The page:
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How do you declare

${f^{a}}_{b c}$

to be antisymmetric in just two indices, i.e. $b$ and $c$?

Also, how do you tell Cadabra that something, i.e. our structure constant above, is indeed a constant (when it appears under integrals or inside derivatives) and not dependent on $x$ or any $\texttt{Coordinate}$?

in General questions by (320 points)
edited by

1 Answer

+3 votes
 
Best answer

If you have a tensor (anti)symmetric in only a subset of its indices, you need to use TableauSymmetry. In your case,

 f^{a}_{b c}::TableauSymmetry(shape={1,1}, indices={1,2});

after which

ex:= f^{a}_{b c} + f^{a}_{c b};
canonicalise(_);

yields zero. The arguments to TableauSymmetry mean that indices 1 and 2 of the 'f' tensor (counting starts from 0) should have the Young tableau symmetry given by a diagram with one column and two rows. That's an anti-symmetric tensor.

I am considering adding options to Symmetric and AntiSymmetric to make this more user-friendly (i.e. avoid having to use TableauSymmetry in simple situations such as yours). Will post a comment here when that is ready.

As for your second question, use the unwrap algorithm. Here's an example:

\partial{#}::PartialDerivative.
F{#}::Depends(\partial).
A{#}::Depends(\partial).
ex:=\int{ f^{a}_{b c} f_{a d e} \partial_{\mu}{A^{b c}_{\nu}} F^{d e \mu \nu}}{x};

then

integrate_by_parts(_, $A^{b c}_{\nu}$);
unwrap(_);

produces the answer you want, without derivatives hitting the structure constants.

(note: handling dependencies and integration variables is still a bit messy and will be cleaned up at some point in the near future).

by (66.3k points)
edited by

Thanks @kasper!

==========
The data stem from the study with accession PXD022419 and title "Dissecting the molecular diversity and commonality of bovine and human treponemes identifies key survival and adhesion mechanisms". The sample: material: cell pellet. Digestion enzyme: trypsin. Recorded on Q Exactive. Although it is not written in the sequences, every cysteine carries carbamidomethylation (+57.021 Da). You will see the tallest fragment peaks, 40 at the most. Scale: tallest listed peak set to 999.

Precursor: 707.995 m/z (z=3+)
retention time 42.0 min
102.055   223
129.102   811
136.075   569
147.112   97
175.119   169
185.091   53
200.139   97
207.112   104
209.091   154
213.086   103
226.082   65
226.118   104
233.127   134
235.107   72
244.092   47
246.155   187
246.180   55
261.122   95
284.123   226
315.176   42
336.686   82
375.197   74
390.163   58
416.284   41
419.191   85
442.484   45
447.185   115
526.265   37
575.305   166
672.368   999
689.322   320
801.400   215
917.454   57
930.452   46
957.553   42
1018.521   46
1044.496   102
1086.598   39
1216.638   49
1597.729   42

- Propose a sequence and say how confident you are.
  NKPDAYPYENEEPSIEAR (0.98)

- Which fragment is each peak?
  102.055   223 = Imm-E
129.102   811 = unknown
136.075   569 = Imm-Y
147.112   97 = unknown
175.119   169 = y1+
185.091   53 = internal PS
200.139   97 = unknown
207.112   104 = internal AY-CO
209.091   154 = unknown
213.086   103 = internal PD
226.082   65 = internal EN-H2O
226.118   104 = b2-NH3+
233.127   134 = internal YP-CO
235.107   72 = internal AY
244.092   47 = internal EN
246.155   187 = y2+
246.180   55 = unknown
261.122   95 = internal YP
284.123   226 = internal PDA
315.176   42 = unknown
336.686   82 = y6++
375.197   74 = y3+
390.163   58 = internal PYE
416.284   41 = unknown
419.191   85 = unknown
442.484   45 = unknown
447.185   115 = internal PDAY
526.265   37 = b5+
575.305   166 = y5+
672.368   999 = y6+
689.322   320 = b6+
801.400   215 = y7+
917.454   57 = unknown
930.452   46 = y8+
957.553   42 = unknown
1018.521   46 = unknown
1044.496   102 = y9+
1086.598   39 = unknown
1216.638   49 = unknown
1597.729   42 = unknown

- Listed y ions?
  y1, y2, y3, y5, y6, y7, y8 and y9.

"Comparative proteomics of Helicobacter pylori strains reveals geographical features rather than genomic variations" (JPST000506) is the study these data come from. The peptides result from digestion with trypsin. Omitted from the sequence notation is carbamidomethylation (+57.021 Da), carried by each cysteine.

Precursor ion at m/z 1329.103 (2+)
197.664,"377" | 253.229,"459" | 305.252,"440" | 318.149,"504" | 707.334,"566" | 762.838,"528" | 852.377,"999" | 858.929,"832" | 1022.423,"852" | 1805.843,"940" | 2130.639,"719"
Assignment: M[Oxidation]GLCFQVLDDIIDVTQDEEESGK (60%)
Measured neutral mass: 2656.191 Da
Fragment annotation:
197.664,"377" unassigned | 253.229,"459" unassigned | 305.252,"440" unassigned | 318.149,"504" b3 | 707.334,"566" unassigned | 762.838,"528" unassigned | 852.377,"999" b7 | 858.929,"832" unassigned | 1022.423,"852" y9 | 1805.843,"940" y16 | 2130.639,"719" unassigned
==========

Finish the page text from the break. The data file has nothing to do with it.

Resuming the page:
I'm in favour of defining the properties Symmetric and Antisymmetric! without dropping the TableauxSymmetry of course.

I hope you don't mind me resurrecting an old thread. But just to clarify, are the shape options to TableauSymmetry specified in the format (cols, rows)?

For example

g_{a b}::TableauSymmetry(shape={2,1}, indices={0, 1});
ex:=g_{b a};
canonicalise(_);

has the same effect as

g_{ab}::Symmetric;
ex:=g_{b a};
canonicalise(_);

And I assume we're using a row with 2 columns to indicate a symmetric rank-2 tensor, and a column with 2 rows to indicate an antisymmetric rank-2 tensor.

No, shape specifies a list of row lengths, so {2,1} is the tableau

XX
X

So a symmetric two-index tensor and and anti-symmetric tensor are given by the tableaux

symmetric: XX

and

antisymmetric: X
               X

or in Cadabra's language,

g_{a b}::TableauSymmetry(shape={2}, indices={0,1});
A_{a b}::TableauSymmetry(shape={1,1}, indices={0,1});

ex:= g_{b a} + A_{b a};
canonicalise(_);

gives $g_{a b} - A_{a b}$.

Hi Kasper,

Thanks for the helpful clarification! Perhaps you will consider adding the line, "shape specifies a list of row lengths" to the documentation as well (https://cadabra.science/manual/TableauSymmetry.html ).

Have added some information as well as the example in this thread to the manual page now.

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